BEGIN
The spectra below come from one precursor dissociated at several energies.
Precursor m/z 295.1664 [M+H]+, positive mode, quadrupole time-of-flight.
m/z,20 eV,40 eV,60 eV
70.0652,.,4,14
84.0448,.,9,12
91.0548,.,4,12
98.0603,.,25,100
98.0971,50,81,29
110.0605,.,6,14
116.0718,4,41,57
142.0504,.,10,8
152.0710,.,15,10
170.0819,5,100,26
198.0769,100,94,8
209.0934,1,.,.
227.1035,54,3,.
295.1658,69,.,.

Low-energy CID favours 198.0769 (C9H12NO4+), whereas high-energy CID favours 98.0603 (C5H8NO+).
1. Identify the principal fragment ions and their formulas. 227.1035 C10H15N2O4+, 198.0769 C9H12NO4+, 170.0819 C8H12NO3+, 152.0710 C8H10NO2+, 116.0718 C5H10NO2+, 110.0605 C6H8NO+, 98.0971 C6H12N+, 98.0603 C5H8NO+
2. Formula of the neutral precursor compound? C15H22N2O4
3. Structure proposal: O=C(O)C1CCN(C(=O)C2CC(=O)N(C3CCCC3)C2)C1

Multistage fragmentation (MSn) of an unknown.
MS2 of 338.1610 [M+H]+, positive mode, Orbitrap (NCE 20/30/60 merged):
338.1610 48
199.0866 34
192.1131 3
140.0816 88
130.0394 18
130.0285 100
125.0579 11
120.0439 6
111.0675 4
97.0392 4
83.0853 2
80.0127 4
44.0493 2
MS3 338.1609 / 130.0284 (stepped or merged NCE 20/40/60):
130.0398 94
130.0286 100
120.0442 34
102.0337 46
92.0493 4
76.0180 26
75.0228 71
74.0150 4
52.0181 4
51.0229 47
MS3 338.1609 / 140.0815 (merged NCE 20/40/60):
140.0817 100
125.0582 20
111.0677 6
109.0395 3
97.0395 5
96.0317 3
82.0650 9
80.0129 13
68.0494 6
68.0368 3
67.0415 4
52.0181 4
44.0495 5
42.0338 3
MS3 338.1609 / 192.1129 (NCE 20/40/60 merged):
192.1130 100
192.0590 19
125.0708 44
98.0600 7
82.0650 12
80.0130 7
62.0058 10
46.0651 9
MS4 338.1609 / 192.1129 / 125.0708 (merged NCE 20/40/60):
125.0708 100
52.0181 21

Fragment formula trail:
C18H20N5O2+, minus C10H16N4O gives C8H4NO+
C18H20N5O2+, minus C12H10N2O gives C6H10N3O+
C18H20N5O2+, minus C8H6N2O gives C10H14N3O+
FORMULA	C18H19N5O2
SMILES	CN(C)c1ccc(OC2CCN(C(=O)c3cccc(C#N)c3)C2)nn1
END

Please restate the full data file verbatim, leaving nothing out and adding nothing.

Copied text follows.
The spectra below come from one precursor dissociated at several energies.
Precursor m/z 295.1664 [M+H]+, positive mode, quadrupole time-of-flight.
m/z,20 eV,40 eV,60 eV
70.0652,.,4,14
84.0448,.,9,12
91.0548,.,4,12
98.0603,.,25,100
98.0971,50,81,29
110.0605,.,6,14
116.0718,4,41,57
142.0504,.,10,8
152.0710,.,15,10
170.0819,5,100,26
198.0769,100,94,8
209.0934,1,.,.
227.1035,54,3,.
295.1658,69,.,.

Low-energy CID favours 198.0769 (C9H12NO4+), whereas high-energy CID favours 98.0603 (C5H8NO+).
1. Identify the principal fragment ions and their formulas. 227.1035 C10H15N2O4+, 198.0769 C9H12NO4+, 170.0819 C8H12NO3+, 152.0710 C8H10NO2+, 116.0718 C5H10NO2+, 110.0605 C6H8NO+, 98.0971 C6H12N+, 98.0603 C5H8NO+
2. Formula of the neutral precursor compound? C15H22N2O4
3. Structure proposal: O=C(O)C1CCN(C(=O)C2CC(=O)N(C3CCCC3)C2)C1

Multistage fragmentation (MSn) of an unknown.
MS2 of 338.1610 [M+H]+, positive mode, Orbitrap (NCE 20/30/60 merged):
338.1610 48
199.0866 34
192.1131 3
140.0816 88
130.0394 18
130.0285 100
125.0579 11
120.0439 6
111.0675 4
97.0392 4
83.0853 2
80.0127 4
44.0493 2
MS3 338.1609 / 130.0284 (stepped or merged NCE 20/40/60):
130.0398 94
130.0286 100
120.0442 34
102.0337 46
92.0493 4
76.0180 26
75.0228 71
74.0150 4
52.0181 4
51.0229 47
MS3 338.1609 / 140.0815 (merged NCE 20/40/60):
140.0817 100
125.0582 20
111.0677 6
109.0395 3
97.0395 5
96.0317 3
82.0650 9
80.0129 13
68.0494 6
68.0368 3
67.0415 4
52.0181 4
44.0495 5
42.0338 3
MS3 338.1609 / 192.1129 (NCE 20/40/60 merged):
192.1130 100
192.0590 19
125.0708 44
98.0600 7
82.0650 12
80.0130 7
62.0058 10
46.0651 9
MS4 338.1609 / 192.1129 / 125.0708 (merged NCE 20/40/60):
125.0708 100
52.0181 21

Fragment formula trail:
C18H20N5O2+, minus C10H16N4O gives C8H4NO+
C18H20N5O2+, minus C12H10N2O gives C6H10N3O+
C18H20N5O2+, minus C8H6N2O gives C10H14N3O+
FORMULA	C18H19N5O2
SMILES	CN(C)c1ccc(OC2CCN(C(=O)c3cccc(C#N)c3)C2)nn1